The .400 hitter the Tigers let go to the Padres

As a rookie in 1992, Phil Clark hit .407 for the Detroit Tigers in limited action, but was waived the following year and latched on with the Padres.

The 1992 Tigers were an aging team.

Nearly every important piece of the team was on the wrong side of 30: their opening day starter Bill Gullickson; catcher Mickey Tettleton; double play combo Lou Whitaker and Alan Trammell; jack-of-all-trades Tony Phillips; outfielders Dan Gladden, Gary Pettis, and Rob Deer; ┬ábench players Dave Bergman and Skeeter Barnes; and after Gullickson in the rotation there was the almost fossilized Frank Tanana and Walt Terrell. No doubt, skipper Sparky Anderson loved veteran players. But the ’92 Tigers stumbled from the gate (as the geriatric often do) and fell apart early.

The Tigers lost their first six games – three each to the Blue Jays and Yankees – and found themselves six games out of first place after six games! The old adage “The sooner you fall behind the longer you have to catch up,” was all they had to cling to.

Few seasons have been so over so quickly, unfortunately, and despite some decent performances (most notably by Fielder, Deer, Tettleton, and Sweet Lou) the Tigers never got closer than 5 1/2 games of first place after the 0-6 start. The rotation was abysmal after Gully and Tanana: youngsters Kevin Ritz and Scott Aldred proved they weren’t ready for prime time, combining to post an ERA over 6.20 in 24 starts. With an explosive offense, the Tigers won their share of high-scoring games, but were 15-25 in one-run games. Sparky must have went through five pipes that season.

In such circumstances is the opportunity to take a look at some young players, and the Tigers did that as the season wore on (and on). One of the rookies who debuted in ’92 was a hard-hitting catcher named Phil Clark. Clark wasn’t exactly a fresh-faced newbie – he had been in the Detroit organization for six seasons, having been the overall 18th pick in the ’86 amateur draft. The muscular Clark was a high school star out of Texas who ignored college offers to ink a deal with the Tigers. In his first pro season, with Bristol in the Appalachian League, he hit .332 in 66 games against other 18 and 19 year old kids who had just graduated from high school and signed pro deals.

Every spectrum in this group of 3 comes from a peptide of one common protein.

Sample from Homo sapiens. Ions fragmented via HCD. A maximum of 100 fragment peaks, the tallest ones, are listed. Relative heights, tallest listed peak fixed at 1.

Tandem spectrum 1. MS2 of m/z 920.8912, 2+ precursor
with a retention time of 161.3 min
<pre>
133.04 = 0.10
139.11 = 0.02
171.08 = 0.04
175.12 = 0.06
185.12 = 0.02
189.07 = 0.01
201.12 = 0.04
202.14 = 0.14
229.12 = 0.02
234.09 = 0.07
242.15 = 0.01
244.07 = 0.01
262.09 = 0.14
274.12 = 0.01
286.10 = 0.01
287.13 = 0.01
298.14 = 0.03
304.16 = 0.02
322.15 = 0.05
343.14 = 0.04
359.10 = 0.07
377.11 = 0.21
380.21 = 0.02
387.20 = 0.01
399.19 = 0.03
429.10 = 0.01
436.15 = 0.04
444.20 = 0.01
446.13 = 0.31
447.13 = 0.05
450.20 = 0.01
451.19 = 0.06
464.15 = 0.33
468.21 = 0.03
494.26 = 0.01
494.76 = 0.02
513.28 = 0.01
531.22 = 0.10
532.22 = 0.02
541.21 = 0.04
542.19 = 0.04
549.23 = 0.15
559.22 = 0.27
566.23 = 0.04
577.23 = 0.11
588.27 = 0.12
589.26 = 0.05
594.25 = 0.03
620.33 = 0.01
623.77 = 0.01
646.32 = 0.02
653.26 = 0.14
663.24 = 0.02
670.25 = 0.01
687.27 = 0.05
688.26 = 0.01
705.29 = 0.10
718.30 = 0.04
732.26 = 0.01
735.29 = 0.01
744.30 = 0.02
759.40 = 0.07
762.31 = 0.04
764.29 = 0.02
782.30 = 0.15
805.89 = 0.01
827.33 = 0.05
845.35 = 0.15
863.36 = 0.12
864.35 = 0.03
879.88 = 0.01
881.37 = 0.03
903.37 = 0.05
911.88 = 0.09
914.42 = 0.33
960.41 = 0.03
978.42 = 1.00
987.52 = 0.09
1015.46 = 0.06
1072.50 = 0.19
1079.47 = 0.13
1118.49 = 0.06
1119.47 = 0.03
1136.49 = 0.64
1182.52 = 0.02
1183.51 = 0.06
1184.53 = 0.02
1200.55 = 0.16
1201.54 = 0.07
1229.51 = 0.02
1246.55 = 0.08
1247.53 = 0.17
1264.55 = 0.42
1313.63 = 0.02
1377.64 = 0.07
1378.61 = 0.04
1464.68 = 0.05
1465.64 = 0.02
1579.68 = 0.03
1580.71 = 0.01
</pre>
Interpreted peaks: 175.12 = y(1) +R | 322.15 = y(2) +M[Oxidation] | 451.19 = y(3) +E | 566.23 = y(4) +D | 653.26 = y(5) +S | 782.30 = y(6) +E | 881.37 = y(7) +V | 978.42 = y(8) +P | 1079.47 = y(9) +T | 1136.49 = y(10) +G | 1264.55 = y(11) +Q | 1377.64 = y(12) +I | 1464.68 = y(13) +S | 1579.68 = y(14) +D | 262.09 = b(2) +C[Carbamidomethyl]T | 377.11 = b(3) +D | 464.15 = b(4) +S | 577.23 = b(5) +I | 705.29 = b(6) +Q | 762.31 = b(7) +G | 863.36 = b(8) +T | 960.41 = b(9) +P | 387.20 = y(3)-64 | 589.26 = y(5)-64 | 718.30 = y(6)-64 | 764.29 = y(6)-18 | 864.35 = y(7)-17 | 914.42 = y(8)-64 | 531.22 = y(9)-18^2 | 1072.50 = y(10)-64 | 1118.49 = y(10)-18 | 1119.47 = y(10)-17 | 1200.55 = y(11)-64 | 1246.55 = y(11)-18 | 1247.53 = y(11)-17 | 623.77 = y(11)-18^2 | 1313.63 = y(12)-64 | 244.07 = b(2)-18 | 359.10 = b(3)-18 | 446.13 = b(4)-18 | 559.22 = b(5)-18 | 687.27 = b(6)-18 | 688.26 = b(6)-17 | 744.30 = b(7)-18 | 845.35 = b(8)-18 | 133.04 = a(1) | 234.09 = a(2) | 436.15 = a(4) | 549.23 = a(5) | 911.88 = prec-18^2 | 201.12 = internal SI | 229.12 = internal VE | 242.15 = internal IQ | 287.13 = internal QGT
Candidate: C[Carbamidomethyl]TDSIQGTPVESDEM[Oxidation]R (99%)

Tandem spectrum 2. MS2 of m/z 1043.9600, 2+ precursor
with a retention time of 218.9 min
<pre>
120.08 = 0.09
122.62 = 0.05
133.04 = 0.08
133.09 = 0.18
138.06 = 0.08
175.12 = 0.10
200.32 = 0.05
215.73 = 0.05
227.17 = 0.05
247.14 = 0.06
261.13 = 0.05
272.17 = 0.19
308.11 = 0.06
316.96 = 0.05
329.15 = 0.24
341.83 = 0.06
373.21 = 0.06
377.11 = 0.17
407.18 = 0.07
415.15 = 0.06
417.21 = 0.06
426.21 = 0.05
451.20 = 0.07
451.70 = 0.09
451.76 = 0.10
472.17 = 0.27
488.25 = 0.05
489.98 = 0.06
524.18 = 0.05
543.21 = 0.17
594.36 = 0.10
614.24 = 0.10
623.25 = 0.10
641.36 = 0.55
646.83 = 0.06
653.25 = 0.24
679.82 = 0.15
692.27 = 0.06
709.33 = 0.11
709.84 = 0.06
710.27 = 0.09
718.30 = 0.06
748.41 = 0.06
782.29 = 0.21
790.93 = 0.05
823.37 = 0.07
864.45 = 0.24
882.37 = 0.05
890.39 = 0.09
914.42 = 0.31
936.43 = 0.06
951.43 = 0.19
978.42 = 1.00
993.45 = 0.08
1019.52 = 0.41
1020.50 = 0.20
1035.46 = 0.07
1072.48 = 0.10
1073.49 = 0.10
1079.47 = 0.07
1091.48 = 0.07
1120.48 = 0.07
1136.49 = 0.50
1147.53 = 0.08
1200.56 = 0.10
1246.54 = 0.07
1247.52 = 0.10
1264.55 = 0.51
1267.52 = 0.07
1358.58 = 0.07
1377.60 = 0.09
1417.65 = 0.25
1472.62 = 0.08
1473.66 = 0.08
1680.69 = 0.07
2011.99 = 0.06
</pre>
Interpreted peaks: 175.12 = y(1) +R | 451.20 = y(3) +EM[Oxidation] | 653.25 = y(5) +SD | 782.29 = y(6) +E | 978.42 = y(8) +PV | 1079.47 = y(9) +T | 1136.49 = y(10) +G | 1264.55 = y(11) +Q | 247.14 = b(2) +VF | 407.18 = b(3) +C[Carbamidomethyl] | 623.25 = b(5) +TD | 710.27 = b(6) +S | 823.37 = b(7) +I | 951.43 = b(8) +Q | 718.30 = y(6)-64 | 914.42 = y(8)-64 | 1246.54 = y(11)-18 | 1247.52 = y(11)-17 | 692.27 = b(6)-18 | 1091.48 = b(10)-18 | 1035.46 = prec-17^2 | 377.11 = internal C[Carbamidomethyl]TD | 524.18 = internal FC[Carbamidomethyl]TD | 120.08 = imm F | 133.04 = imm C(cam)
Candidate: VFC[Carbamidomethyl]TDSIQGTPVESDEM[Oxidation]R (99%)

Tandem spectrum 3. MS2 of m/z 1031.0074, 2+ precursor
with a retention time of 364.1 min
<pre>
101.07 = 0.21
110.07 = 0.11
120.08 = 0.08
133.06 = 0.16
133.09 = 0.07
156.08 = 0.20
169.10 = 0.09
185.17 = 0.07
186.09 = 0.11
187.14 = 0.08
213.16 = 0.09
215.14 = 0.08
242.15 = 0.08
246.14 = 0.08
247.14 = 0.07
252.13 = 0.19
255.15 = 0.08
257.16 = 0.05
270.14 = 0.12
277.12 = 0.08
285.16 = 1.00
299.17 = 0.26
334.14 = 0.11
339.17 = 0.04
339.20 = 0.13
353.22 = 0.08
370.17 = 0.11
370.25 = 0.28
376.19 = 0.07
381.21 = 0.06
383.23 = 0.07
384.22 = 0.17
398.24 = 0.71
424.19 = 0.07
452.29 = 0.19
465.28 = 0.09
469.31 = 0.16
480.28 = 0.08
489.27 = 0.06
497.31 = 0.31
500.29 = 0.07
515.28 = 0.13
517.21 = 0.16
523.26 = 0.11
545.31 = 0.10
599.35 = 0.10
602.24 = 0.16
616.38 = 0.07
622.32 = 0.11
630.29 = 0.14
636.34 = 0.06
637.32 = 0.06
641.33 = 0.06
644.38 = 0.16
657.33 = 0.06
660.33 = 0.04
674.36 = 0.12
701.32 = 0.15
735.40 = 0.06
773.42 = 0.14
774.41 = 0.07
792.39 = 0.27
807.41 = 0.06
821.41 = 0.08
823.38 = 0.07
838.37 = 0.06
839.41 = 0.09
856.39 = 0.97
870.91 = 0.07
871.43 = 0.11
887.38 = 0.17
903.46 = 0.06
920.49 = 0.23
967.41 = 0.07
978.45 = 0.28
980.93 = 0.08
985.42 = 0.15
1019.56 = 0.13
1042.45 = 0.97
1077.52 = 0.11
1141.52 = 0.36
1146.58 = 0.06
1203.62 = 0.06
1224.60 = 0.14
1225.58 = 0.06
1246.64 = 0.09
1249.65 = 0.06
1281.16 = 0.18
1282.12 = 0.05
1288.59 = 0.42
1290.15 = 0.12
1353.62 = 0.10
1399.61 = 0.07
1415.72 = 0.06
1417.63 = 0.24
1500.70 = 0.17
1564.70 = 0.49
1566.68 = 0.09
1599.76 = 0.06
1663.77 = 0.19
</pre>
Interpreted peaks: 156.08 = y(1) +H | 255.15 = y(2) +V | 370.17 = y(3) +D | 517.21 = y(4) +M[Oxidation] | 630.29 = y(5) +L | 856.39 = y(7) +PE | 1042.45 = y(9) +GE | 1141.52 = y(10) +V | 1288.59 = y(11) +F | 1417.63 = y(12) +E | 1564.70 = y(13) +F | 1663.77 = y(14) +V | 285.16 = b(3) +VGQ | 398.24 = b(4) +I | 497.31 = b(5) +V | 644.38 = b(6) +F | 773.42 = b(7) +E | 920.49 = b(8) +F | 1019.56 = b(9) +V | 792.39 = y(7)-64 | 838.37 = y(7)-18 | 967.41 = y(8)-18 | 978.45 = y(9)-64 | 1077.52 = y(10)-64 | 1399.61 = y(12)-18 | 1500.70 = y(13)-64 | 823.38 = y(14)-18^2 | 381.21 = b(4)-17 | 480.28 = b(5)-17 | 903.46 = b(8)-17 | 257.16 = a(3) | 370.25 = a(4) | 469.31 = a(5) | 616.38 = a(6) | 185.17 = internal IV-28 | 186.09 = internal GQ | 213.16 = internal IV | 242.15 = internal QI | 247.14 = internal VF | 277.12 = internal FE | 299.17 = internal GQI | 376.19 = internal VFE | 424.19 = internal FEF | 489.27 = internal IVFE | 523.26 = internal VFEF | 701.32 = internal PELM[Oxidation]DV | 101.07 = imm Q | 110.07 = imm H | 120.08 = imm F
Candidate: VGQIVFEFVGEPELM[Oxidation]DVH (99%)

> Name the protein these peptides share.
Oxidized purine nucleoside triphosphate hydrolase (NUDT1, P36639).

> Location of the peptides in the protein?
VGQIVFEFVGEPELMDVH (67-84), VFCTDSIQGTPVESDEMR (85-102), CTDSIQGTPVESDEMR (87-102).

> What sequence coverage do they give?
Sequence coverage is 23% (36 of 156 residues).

Clark was a catcher but was quickly converted to the outfield and third base in his first few seasons as a Tiger farmhand. He had a strong throwing arm, but Detroit had many catching prospects (and Matt Nokes at the big league level). Everywhere he went as he climbed the organizational ladder, Clark hit well. he batted over .290 in each of his 2nd, 3rd and 4th seasons. In his first year at Triple-A Toledo, the right-handed batter struggled. In his second try, in 1991, he batted .254 with little power. And that was the knock on Clark – he didn’t hit for enough power as a third baseman or corner outfielder. Even as he continued to catch some as well, he was never given a chance to show what he could do at the big league level. The Tigers acquired catcher Tettleton (with his powerful switch-hitting bat) prior to the ’91 campaign.